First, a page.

Initiatives like DevOps and Site Reliability Engineering (SRE) were designed to bring development and operations teams together to deliver better software. However, a recent report has found the shared accountability these initiatives promote is actually causing problems.

OverOps’ Dev vs. Ops: The State of Accountability report found DevOps is creating chaos and confusion when it comes to application reliability and downtime. The report is based off of more than 2,400 responses from development and IT professionals.

“Successful DevOps isn’t just about moving fast and eliminating barriers between teams. It’s about unifying the right people, processes and tools to gain a complete understanding of your system and ensure the delivery of reliable software. Without clearly defined workflows and insight into what’s happening at the deepest level of your environment, more accountability ultimately means more problems,” said Tal Weiss, CTO and co-founder of OverOps.

According to the report, 67 percent of respondents find their entire team is to blame when an application breaks or experiences an error, and 73 percent believe both Dev and Ops are equally accountable for the entire quality of the application. Weiss explained this inability to distinguish an “owner” is one of the biggest problems to the chaos. About a quarter of the respondents stated there is a lack of clarity around who is responsible for code quality.

Weiss explained it is especially hard for the operations team to identify who is accountable for code quality because of their core responsibilities. “In a given day they may receive a handful of automated alerts related to a service disruption or slowdown, and it’s up to them to use dashboards, monitoring tools and logs to quickly determine where the problem is and who is responsible for fixing it. When ownership for a given release, application or piece of code is ambiguous, it’s difficult for ops to pull in the right people and move fast to get an issue resolved. Meanwhile they’re primarily being measured by uptime and how long it takes for them to resolve incidents. This means every moment wasted just trying to locate the problem and determine who is accountable is a strike against them,” he said.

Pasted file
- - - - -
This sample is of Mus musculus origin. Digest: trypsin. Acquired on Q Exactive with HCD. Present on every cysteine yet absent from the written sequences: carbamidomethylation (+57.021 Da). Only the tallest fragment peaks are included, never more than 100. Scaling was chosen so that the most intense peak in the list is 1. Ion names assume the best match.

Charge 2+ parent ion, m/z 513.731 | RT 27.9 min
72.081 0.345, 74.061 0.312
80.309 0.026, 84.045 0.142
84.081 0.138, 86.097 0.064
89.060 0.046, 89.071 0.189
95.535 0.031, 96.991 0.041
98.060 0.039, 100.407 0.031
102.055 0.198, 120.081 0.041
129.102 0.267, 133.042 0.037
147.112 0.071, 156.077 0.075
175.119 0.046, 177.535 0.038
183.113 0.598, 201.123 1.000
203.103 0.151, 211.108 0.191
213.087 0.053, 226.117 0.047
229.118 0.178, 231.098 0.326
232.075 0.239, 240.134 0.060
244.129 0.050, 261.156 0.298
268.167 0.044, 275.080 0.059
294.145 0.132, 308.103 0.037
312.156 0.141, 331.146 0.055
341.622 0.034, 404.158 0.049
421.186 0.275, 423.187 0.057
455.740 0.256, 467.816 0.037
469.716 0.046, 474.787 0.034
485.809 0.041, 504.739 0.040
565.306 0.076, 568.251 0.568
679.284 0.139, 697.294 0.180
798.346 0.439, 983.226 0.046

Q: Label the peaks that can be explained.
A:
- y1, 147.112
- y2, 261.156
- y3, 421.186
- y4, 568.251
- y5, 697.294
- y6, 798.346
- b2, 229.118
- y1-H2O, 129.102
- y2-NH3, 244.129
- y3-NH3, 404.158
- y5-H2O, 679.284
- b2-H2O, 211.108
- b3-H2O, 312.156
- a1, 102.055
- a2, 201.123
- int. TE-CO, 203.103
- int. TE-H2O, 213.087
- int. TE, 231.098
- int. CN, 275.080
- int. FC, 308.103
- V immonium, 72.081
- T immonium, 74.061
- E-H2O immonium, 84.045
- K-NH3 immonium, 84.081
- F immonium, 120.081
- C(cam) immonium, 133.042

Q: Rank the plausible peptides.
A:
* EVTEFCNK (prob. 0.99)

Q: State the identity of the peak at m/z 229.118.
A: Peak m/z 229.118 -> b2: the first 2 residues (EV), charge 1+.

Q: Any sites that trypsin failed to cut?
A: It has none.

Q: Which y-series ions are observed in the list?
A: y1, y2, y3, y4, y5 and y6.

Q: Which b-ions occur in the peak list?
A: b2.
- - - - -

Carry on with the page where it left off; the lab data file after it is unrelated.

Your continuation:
According to Weiss, in order to address and maintain DevOps processes, teams need to have greater visibility into their environments. “If you don’t have insight into what’s happening at every level of your environment, it’s impossible to effectively identify the root cause of an issue and who is responsible for fixing it,” he said.

Other findings included too many users are wasting time troubleshooting errors, a majority of respondents cited a lack of a formal process for gaining visibility, data and metrics in place as a number one obstacle, and about 40 percent of respondents believe they are moving too quickly, which is causing errors in production.

“As the lines between these two teams continue to blur, organizations will need to focus on adopting tools that deepen visibility into their applications. Clarifying ownership of applications and services, and avoiding the ‘multiple owners = no owner’ syndrome is a crucial for even the most bleeding edge organizations,” the report stated.